By Murray J. Goodman, MD
An inside look at planning and executing an Academy Webinar
It’s Tuesday night, Nov. 13, 2007, and I’m about to make my online debut as a faculty presenter on the Academy’s first Webinar, Orthopaedists At Risk: Navigating Industry Relationships. I am at home in my study, linked up with the other faculty via a telephone bridge. I will not see anyone in the audience when I make my presentation. All I will see is my computer screen. I remember saying to myself, “I hope this works.”
A year later, and I’m an “old hand.” I have been on three Webinars—once serving as program director. As a seasoned veteran, I know what to expect. Here’s my behind-the-scenes look at what goes into planning an AAOS Webinar.
Planning is key
Although the Webinars last just 90 minutes, they require an incredible amount of planning by the program director, faculty, and staff. The first step is creating a program plan. This document describes the Webinar’s educational objectives and content. It also includes a minute-by-minute program rundown that lists each presentation and the time allocated. For example, I debuted in 2007 at 8:24 p.m. ET. I was allocated 21 minutes and I was told to adhere to my time.
The program plan also includes information on polling questions, videos, and question and answer sessions. It describes handouts. Planning a Webinar requires much more than simply creating a few lectures. I have questions and staff is quick to provide answers!
The Academy staff recommend that we create visually rich lectures, using pictures rather than text, if possible. They provide us with a template for the slides. After I send in my slide file, they offer to enrich my slides with additional graphics. I agree, knowing I will have final approval.
Meanwhile, staff is producing videos designed to trigger discussion on certain aspects of the Academy Standards of Professionalism (SOPs) on Orthopaedic-Industry Relationships. They are also developing polling questions
and planning the question-and-answer (Q & A) sessions. Staff create some questions in case none are submitted. I’m not worried; orthopaedic surgeons ask questions.
About a week prior to the program, all the presentations are reviewed during a conference call with all faculty. Keeping the audience engaged is important, so we review the presentations to ensure content does not overlap. We also rundown the program, minute by minute. It is a detailed process.
We discuss the Q & A session protocol. To answer as many participant questions as possible, only one faculty member will respond to a question. Staff advise us to turn off the telephone call-waiting feature and the computer’s speakers to reduce audio “feedback.” Because each minute counts, staff advise asking for help if something goes wrong during the live program.
A week later we present the program. For the most part, everything goes according to plan. James H. Beaty, MD, the Academy’s president in 2007, is the program director. Jeanne L. DelSignore, MD, from the Ethics Committee, and Katie McDermott, an attorney, are the other faculty. More than 700 Academy members have registered for the program; about 50 percent will participate.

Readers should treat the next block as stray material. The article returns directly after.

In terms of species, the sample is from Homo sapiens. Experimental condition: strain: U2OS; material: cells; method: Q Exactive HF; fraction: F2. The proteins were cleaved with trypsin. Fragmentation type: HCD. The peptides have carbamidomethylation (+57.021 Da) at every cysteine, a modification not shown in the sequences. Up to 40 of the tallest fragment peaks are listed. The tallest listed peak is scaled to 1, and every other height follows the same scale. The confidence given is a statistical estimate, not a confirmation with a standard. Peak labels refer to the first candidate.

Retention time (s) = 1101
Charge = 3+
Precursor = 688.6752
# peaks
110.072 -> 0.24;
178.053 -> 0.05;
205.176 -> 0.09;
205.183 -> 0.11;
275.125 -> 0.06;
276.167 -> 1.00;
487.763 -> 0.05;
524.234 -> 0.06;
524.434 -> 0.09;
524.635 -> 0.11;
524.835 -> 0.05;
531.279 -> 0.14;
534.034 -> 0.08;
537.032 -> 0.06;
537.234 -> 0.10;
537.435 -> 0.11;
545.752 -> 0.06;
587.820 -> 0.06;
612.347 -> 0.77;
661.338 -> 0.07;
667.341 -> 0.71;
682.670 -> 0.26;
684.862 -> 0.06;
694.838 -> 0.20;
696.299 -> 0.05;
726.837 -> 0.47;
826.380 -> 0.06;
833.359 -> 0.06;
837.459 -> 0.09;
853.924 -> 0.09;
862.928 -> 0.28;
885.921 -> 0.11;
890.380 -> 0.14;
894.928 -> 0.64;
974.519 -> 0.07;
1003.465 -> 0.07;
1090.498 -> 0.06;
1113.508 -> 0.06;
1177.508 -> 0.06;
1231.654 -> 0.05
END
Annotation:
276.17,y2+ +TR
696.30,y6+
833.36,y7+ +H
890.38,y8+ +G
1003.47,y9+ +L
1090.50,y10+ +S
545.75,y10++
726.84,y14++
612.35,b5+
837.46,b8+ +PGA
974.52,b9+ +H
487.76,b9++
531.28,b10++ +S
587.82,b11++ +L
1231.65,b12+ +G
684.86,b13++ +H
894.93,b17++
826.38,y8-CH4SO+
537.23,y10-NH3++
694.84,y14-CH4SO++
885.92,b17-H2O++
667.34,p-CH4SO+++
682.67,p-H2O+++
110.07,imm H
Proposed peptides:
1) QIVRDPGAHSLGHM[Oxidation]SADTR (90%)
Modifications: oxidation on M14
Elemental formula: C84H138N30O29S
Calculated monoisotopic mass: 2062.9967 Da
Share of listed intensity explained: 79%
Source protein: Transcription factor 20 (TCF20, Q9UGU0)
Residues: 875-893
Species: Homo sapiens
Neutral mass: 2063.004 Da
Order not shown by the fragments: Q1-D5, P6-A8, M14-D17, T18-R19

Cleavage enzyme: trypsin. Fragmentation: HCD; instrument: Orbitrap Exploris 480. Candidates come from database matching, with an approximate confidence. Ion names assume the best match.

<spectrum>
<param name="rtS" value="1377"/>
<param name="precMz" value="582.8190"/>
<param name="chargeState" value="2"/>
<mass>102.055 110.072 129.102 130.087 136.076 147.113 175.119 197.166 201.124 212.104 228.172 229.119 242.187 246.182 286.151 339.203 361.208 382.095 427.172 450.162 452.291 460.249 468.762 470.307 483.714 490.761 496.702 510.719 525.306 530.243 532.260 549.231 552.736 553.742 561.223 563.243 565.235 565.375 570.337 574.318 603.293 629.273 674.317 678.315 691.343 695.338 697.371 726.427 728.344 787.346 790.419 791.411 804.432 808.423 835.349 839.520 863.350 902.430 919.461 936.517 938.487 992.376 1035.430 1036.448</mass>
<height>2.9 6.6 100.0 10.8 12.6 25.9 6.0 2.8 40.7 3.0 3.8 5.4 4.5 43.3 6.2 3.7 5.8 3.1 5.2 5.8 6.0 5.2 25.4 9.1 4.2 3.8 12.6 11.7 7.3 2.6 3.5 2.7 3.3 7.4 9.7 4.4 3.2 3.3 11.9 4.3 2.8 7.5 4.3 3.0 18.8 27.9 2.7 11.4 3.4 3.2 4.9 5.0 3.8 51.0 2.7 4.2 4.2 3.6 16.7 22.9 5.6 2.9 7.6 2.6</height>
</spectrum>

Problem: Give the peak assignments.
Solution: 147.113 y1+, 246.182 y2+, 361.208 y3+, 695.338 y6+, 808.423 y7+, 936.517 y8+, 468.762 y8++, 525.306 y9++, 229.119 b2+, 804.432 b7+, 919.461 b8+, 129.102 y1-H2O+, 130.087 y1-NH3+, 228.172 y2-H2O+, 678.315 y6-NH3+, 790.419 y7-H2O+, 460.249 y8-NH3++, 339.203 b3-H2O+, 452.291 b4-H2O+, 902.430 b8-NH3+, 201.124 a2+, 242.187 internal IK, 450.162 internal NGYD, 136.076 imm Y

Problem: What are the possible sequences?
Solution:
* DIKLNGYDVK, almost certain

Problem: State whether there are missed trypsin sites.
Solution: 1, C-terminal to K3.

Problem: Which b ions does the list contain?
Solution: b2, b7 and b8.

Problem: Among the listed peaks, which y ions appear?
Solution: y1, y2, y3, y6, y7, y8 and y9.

Technical problems do arise. Responses to polling questions do not display correctly. One faculty member’s slides will not advance and must be handled by staff. But 90 minutes later, I realize we did it! All of us are very pleased, and I settle in to review the latest issue of AAOS Now.
Starting the second season
A year later, I am again in my study making final preparations for the Webinar on Navigating Competitive Marketplaces. Tonight I am the director, responsible for introducing the program and faculty; I also have a presentation. The Webinar is focusing on two SOPs—Advertising by Orthopaedic Surgeons and Musculoskeletal Services.
More than 400 Academy members have registered, we’ve accounted for each minute in the planning process, and my faculty—William Hopkinson, MD; Vincent Silvaggio, MD; and Michael F. Schafer, MD—and I know what needs to be done. I am just waiting for someone to say, “Lights, camera, action!”
Murray J. Goodman, MD, is a member of the AAOS Ethics Committee. He can be reached at email@example.com
2009 CME Webinar schedule
The Academy has planned several Webinars in 2009. Programs that focus on dues-supported activities such as Standards of Professionalism and Guidelines will be free to Academy members.
The CME Courses Committee is planning 4 programs focusing on medical/scientific topics. These programs, like the traditional courses on the Academy’s annual CME calendar, will require a registration fee ($59) for participation. The following programs are planned for 2009:
- Upper Extremity Fractures in Children, May 19, moderated by Ken Noonan, MD
- ACL Reconstruction, June 16, moderated by Robert LaPrade, MD
- Proximal Humerus Fractures, Sept. 15, moderated by Leesa Galatz, MD
- Nerve Compression Syndromes, Oct. 13, moderated by David Steinberg, MD